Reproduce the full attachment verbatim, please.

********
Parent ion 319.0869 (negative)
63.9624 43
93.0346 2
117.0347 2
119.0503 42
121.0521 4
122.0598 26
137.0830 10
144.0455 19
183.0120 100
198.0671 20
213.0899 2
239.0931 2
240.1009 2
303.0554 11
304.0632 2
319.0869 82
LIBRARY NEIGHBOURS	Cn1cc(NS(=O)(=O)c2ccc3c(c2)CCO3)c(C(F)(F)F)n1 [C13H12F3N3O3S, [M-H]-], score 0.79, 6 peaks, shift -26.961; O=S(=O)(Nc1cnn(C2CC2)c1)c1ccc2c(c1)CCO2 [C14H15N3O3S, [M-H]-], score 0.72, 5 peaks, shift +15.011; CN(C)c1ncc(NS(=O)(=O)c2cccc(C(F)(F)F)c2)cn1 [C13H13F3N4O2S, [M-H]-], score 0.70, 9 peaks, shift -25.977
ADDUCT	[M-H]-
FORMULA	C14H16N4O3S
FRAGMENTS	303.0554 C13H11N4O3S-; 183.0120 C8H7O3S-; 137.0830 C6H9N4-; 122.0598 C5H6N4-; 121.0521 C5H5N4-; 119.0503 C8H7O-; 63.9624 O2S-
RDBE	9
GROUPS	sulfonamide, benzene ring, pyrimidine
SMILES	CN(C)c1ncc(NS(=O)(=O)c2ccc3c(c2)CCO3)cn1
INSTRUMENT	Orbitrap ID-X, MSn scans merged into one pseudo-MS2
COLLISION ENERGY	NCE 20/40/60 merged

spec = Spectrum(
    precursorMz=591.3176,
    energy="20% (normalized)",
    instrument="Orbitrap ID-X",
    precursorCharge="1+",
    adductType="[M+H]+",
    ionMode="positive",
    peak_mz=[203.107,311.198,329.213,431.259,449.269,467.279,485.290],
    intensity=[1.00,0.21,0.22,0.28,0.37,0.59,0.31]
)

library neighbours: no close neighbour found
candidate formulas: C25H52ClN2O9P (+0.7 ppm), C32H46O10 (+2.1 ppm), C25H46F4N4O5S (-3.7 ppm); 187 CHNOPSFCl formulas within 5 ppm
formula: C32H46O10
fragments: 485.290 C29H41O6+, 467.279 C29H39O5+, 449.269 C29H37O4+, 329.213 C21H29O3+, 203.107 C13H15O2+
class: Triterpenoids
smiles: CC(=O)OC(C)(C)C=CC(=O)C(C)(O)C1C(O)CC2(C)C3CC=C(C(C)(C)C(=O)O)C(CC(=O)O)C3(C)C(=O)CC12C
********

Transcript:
Parent ion 319.0869 (negative)
63.9624 43
93.0346 2
117.0347 2
119.0503 42
121.0521 4
122.0598 26
137.0830 10
144.0455 19
183.0120 100
198.0671 20
213.0899 2
239.0931 2
240.1009 2
303.0554 11
304.0632 2
319.0869 82
LIBRARY NEIGHBOURS	Cn1cc(NS(=O)(=O)c2ccc3c(c2)CCO3)c(C(F)(F)F)n1 [C13H12F3N3O3S, [M-H]-], score 0.79, 6 peaks, shift -26.961; O=S(=O)(Nc1cnn(C2CC2)c1)c1ccc2c(c1)CCO2 [C14H15N3O3S, [M-H]-], score 0.72, 5 peaks, shift +15.011; CN(C)c1ncc(NS(=O)(=O)c2cccc(C(F)(F)F)c2)cn1 [C13H13F3N4O2S, [M-H]-], score 0.70, 9 peaks, shift -25.977
ADDUCT	[M-H]-
FORMULA	C14H16N4O3S
FRAGMENTS	303.0554 C13H11N4O3S-; 183.0120 C8H7O3S-; 137.0830 C6H9N4-; 122.0598 C5H6N4-; 121.0521 C5H5N4-; 119.0503 C8H7O-; 63.9624 O2S-
RDBE	9
GROUPS	sulfonamide, benzene ring, pyrimidine
SMILES	CN(C)c1ncc(NS(=O)(=O)c2ccc3c(c2)CCO3)cn1
INSTRUMENT	Orbitrap ID-X, MSn scans merged into one pseudo-MS2
COLLISION ENERGY	NCE 20/40/60 merged

spec = Spectrum(
    precursorMz=591.3176,
    energy="20% (normalized)",
    instrument="Orbitrap ID-X",
    precursorCharge="1+",
    adductType="[M+H]+",
    ionMode="positive",
    peak_mz=[203.107,311.198,329.213,431.259,449.269,467.279,485.290],
    intensity=[1.00,0.21,0.22,0.28,0.37,0.59,0.31]
)

library neighbours: no close neighbour found
candidate formulas: C25H52ClN2O9P (+0.7 ppm), C32H46O10 (+2.1 ppm), C25H46F4N4O5S (-3.7 ppm); 187 CHNOPSFCl formulas within 5 ppm
formula: C32H46O10
fragments: 485.290 C29H41O6+, 467.279 C29H39O5+, 449.269 C29H37O4+, 329.213 C21H29O3+, 203.107 C13H15O2+
class: Triterpenoids
smiles: CC(=O)OC(C)(C)C=CC(=O)C(C)(O)C1C(O)CC2(C)C3CC=C(C(C)(C)C(=O)O)C(CC(=O)O)C3(C)C(=O)CC12C